# Question regarding the definition of linearization of line bundles

I'm reading Dolgachev's book 'Lectures on invariant theory'. In Chapter 7, the linearization of a group action is discussed. Let $$G$$ be a linear algebraic group acting on a quasi-projective variety $$X$$ over an algebraically closed field $$k$$ via $$\sigma: G\times X\rightarrow X$$. He then defines the notion of a $$G$$-linearized line bundle $$L$$ on $$X$$, and comments that for each $$g\in G$$ and $$x\in X$$, the induced map on the fibers $$L_x\rightarrow L_{gx}$$ is a linear isomorphism. We can view the set of such isomorphisms as of line bundles $$\overline{\sigma}(g): L\rightarrow g^*L\ ,$$ which satisfy certain cocycle conditions.

Upto here it's fine. Next, he makes the following remark: the collection of isomorphisms $$\overline{\sigma}(g)$$ can also be viewed as an isomorphism of line bundles $$\Phi : p_2^*L\rightarrow \sigma^*L\ ,$$ where $$p_2:G\times X\rightarrow X$$ is the second projection.

This last part is not clear to me. Surely, given such a $$\Phi$$, we can find the $$\overline{\sigma}(g)$$'s by restricting. But how to go the other way? Meaning, why do the collection of isomorphisms $$\overline{\sigma}(g)$$ given 'fiberwise' glue to give a global isomorphism? Is there a general theme like this, i.e. to define a morphism of sheaves, it is enough to define it on fibers in certain cases?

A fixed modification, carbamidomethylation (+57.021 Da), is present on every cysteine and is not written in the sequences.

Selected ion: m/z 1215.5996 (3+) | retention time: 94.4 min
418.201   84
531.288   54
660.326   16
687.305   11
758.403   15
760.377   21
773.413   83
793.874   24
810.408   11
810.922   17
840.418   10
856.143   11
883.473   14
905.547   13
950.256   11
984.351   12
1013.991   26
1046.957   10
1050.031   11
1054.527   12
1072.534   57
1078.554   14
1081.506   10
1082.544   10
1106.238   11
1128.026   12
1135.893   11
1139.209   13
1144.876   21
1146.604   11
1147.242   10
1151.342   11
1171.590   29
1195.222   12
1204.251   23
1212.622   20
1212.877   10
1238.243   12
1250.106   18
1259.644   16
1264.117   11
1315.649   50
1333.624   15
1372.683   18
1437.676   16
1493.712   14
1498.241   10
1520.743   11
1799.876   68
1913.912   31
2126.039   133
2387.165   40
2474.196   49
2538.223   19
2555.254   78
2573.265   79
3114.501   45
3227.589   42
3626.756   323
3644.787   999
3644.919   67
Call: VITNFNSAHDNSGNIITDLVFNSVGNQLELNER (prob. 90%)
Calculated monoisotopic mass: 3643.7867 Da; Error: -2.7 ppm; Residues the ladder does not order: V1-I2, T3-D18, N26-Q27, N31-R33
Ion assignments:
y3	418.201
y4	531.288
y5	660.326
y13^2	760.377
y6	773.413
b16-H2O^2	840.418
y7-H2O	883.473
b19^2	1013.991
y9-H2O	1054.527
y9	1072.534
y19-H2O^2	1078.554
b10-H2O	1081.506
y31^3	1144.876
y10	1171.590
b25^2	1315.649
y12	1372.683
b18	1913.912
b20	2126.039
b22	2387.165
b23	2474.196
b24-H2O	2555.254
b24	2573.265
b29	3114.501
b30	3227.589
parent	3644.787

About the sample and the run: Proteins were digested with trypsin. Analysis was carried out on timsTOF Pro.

I think that you should regard the first definition as an imprecise version of the second definition. For example, suppose that $$X$$ is a point and so $$L$$ is simply a 1-dimensional vector space. Then the first definition is simply a map $$g : L \rightarrow L$$ for each group element $$g$$ satisfying multiplicativity; in other words a homorphism of groups $$G \rightarrow GL(L)$$ (i.e. a representation of $$G$$ as an abstract group). On the other hand, the second definition is equivalent to a homomorphism $$G \rightarrow GL(L)$$ as algebraic groups (i.e. a representation of $$G$$ as an algebraic group).